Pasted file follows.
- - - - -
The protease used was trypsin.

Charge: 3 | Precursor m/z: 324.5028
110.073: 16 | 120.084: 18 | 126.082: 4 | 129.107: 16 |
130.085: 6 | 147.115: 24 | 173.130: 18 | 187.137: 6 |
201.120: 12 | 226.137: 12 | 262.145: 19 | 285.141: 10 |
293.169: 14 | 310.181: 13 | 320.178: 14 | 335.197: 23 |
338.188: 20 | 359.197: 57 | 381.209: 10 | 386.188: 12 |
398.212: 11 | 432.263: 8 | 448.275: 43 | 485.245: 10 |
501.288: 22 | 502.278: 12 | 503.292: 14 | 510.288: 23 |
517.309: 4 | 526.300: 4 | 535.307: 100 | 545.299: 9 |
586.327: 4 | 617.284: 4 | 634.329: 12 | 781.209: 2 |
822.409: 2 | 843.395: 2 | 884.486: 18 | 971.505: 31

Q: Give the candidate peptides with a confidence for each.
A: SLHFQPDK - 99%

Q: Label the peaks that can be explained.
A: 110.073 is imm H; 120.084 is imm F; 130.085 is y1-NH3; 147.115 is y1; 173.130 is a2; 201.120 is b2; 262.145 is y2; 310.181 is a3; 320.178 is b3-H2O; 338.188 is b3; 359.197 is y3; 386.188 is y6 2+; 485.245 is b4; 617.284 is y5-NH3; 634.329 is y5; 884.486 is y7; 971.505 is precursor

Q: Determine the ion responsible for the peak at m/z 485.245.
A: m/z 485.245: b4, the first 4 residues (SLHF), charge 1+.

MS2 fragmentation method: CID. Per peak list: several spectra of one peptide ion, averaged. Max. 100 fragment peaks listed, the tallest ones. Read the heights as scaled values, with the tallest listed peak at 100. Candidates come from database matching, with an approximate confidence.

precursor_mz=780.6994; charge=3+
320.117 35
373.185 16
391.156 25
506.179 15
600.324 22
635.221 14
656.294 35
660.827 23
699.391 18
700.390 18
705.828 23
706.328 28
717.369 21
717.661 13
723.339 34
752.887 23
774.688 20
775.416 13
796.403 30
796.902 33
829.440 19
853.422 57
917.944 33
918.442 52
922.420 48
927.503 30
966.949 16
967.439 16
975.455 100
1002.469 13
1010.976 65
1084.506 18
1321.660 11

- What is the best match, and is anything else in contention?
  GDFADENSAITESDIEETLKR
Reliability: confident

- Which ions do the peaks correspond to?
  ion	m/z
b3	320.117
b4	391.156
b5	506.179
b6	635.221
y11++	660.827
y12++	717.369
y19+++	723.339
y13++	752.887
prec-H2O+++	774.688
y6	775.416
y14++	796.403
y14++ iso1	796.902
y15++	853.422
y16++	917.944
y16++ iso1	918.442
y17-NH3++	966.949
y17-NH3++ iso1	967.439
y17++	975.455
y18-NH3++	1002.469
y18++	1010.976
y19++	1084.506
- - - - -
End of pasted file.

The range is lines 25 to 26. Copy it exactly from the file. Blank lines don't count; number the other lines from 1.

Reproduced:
600.324 22
635.221 14